Can you explain in detail about his rigging and animation?
Mark Wilson – CG Supervisor // Rocket was for the most part a standard biped rig. Basing the model on real anatomy meant that when we came to building the rig we could be accurate about joint positions, pivots and muscle placements. The majority of the rigging time for Rocket was spent on the face due to him having so much dialogue. The face rig was blend shape based and due to the face being covered in fur extra attention had to be put into the wrinkle definition to make sure it read ok. We used FaceShift facial capture during the development stage to test out the rigs performance range. The bounty hunter suite Rocket wears in half the film was quite complex as it had several straps connecting to pads etc. We re-purposed some of the suit rigging techniques we used on IRON MAN 3 to help with this.

How did you handle the fur challenge?
Mark Wilson – CG Supervisor // Raccoon fur is quite complex from a shading perspective. We had a real raccoon skin in the office which we used as reference. Across the coat the fur changes colour but it also changes colour down the length of each hair. In different places on the coat there would be up to three colour changes along a given hair. We developed a shader to handle this fur mapping so it could be driven by textures to decide how many colour changes happened along the hair and what colours they would be. The hair also has two lengths, which we referred to as the down hair and the guard hair. The down hair was single colour, short and soft looking, and the guard hair has much longer, less dense, and had all the multi colour shading. We used two independent grooms for these so we could easily avoid running unnecessary dynamics on the down hair.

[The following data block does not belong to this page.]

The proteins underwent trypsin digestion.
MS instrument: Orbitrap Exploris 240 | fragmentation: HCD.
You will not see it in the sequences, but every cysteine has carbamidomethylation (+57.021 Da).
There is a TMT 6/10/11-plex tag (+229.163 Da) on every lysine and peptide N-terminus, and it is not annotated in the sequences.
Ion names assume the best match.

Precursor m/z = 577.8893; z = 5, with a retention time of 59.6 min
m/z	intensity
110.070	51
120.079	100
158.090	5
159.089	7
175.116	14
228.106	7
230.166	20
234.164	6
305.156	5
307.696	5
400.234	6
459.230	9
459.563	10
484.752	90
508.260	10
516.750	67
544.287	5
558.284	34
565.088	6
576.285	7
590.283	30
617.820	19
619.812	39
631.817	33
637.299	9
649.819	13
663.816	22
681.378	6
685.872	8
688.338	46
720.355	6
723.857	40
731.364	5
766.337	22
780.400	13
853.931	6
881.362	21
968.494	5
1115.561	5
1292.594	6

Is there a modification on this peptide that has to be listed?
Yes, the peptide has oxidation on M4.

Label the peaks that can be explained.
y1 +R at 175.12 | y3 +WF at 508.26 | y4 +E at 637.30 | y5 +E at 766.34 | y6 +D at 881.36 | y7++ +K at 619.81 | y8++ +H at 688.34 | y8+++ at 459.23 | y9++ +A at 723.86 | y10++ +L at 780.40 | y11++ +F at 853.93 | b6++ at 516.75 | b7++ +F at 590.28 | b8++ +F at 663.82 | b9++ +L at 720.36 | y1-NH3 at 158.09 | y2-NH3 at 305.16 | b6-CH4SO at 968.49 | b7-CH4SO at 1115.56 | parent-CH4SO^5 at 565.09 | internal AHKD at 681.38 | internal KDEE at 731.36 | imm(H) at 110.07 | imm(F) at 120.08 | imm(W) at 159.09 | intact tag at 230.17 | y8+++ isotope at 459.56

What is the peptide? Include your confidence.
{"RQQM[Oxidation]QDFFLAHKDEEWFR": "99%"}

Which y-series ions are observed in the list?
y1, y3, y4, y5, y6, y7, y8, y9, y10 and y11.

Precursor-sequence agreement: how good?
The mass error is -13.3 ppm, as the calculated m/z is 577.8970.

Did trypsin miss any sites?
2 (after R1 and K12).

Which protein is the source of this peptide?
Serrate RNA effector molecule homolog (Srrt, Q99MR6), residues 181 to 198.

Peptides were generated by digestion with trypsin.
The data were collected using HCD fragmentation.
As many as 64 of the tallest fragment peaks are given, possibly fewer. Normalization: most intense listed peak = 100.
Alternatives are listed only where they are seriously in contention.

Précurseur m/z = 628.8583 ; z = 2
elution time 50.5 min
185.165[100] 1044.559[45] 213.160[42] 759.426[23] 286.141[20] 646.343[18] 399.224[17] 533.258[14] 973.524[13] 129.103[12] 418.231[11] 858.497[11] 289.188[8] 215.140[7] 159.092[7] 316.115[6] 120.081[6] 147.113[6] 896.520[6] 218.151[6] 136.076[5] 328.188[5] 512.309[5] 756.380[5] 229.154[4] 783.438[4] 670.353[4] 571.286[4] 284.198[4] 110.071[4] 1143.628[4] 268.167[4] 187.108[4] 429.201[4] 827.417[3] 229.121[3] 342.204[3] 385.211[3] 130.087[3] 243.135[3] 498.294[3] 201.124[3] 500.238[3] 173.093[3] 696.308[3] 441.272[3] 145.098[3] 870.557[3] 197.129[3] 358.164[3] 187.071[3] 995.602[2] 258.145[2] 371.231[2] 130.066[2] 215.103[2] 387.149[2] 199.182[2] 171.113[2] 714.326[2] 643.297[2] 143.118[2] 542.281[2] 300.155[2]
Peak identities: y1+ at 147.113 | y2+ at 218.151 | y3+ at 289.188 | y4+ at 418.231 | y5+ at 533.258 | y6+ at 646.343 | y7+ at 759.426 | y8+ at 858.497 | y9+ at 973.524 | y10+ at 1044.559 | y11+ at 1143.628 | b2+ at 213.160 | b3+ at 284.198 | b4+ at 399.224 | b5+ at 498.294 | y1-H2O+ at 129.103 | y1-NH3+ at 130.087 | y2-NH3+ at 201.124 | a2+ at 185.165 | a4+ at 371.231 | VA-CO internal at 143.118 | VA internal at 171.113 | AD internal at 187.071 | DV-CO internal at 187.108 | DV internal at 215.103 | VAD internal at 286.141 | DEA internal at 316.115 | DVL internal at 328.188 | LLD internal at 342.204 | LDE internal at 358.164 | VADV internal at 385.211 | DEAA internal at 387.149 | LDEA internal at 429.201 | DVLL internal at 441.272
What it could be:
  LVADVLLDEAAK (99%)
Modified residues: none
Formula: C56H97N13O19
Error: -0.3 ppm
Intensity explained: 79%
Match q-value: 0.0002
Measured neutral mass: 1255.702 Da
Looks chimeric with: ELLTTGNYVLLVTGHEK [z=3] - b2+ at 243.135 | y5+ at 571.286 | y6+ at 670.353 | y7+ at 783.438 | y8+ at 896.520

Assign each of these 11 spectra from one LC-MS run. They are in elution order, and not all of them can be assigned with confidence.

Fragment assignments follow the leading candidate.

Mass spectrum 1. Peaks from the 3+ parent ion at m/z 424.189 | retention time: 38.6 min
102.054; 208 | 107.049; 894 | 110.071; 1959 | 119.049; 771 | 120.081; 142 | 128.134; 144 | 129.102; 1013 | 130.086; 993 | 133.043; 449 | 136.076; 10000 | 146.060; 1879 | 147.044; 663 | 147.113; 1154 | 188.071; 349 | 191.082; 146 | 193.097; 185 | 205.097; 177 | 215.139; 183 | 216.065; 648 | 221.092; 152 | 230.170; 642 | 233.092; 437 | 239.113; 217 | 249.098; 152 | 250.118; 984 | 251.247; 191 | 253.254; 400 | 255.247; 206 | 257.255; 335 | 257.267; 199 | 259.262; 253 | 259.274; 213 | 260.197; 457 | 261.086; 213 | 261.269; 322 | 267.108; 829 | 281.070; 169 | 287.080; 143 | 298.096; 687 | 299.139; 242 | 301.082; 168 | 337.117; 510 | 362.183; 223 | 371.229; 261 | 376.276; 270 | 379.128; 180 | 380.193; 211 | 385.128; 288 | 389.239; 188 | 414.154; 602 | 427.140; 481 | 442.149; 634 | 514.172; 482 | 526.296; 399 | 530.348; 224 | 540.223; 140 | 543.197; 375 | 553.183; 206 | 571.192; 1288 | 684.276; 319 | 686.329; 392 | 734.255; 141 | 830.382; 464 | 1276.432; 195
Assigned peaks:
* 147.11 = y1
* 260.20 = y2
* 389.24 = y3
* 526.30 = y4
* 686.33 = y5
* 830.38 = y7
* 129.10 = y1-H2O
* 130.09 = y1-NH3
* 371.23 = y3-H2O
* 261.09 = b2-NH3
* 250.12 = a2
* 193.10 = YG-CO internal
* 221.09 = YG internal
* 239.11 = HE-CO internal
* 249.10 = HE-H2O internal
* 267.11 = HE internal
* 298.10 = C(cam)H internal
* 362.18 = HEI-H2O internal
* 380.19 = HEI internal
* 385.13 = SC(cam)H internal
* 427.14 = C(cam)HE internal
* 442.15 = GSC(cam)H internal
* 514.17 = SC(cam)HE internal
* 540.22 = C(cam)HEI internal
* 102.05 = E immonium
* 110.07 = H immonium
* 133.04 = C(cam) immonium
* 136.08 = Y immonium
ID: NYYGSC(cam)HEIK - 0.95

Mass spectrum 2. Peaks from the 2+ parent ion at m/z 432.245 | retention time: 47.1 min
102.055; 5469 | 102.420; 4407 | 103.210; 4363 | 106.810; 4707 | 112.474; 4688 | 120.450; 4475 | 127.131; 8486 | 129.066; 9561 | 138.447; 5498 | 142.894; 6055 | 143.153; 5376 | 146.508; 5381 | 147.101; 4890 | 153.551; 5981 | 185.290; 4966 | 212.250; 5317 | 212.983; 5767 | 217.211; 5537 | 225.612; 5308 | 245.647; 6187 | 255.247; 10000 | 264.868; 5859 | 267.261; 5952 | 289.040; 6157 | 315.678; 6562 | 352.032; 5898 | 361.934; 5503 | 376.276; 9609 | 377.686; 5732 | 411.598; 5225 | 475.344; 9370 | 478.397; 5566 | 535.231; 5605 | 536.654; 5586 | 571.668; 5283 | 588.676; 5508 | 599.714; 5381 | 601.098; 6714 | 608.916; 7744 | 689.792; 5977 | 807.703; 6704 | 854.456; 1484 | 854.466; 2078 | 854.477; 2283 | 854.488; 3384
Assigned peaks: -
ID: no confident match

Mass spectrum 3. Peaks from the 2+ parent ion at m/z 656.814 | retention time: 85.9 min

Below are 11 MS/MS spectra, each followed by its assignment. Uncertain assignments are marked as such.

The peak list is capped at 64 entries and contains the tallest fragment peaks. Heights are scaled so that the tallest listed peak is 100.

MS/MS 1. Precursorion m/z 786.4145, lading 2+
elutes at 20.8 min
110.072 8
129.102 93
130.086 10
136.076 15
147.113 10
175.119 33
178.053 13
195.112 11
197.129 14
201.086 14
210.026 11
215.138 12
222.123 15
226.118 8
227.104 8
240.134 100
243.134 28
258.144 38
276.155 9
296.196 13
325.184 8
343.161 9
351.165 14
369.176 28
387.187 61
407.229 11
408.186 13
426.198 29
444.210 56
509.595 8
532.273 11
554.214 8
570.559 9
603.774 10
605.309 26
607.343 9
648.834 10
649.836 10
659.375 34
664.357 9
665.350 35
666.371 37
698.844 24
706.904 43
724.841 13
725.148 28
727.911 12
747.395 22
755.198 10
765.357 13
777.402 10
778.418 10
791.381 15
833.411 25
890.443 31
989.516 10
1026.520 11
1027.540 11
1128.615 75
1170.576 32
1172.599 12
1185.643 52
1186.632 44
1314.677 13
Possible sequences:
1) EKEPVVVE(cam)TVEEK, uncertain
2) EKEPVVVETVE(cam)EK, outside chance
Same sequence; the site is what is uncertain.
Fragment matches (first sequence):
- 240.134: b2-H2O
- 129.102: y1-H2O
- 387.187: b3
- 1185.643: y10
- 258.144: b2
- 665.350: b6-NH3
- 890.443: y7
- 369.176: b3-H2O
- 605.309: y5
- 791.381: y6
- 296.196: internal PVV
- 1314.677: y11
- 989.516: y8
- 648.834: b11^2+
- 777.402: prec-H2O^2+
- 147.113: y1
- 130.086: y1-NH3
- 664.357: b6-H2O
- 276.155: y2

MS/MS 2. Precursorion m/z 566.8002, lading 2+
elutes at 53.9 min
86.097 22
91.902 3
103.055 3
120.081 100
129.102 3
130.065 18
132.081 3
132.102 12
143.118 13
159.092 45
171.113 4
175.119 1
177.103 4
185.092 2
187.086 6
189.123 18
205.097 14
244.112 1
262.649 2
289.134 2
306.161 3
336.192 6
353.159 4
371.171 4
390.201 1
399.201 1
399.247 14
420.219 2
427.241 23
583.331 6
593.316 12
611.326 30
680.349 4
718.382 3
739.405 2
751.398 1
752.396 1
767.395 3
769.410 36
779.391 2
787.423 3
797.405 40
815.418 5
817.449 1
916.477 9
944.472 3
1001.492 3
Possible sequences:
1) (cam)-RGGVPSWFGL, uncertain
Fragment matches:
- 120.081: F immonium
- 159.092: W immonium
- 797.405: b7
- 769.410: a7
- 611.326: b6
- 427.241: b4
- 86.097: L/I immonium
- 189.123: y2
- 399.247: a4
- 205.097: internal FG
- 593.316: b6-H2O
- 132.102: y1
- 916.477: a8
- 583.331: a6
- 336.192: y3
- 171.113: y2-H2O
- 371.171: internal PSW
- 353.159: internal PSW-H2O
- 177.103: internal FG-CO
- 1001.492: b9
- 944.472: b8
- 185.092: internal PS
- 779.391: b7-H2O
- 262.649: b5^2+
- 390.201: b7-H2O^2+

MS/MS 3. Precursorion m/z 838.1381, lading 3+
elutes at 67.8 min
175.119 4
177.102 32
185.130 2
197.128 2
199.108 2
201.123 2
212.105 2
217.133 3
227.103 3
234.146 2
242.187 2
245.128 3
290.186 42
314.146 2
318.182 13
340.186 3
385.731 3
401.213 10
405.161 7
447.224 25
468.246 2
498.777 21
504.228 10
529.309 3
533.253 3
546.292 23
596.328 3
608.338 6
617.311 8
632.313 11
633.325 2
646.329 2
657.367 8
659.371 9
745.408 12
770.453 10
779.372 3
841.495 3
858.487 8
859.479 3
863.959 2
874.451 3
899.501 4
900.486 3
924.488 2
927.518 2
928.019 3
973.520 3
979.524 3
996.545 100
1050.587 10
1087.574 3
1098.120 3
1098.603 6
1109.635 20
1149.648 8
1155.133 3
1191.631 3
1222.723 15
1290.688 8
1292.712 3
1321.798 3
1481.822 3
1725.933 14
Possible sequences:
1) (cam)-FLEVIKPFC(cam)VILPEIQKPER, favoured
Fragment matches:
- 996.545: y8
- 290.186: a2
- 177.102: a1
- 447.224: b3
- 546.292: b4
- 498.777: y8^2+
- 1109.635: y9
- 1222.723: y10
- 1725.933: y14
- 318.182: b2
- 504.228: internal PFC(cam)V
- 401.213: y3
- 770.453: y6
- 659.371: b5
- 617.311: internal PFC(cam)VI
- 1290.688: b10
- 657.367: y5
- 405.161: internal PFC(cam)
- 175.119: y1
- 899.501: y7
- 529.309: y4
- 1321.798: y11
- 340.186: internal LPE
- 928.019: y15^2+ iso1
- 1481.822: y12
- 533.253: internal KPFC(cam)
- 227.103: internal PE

The fur dynamics was solved with our in house tool fDynamo. SDF data was computed for the collision geometry and then the dynamics simulation was run. After simulation a finalling pass was required to clean up any problematic hairs from the sim as well as improving the look on certain facial expressions, an example being Rockets cheek fur. The hairs were very long in that region and when he smiled or squeezed his cheeks up in a squint the hair tips would move around a lot. The solution to this was to wrap deform the tips to a head mesh which didn’t have the facial animation on it, the result being a dampened tip movement which felt more natural and preserved Rockets look.

Can you tell us more about Groot’s animation?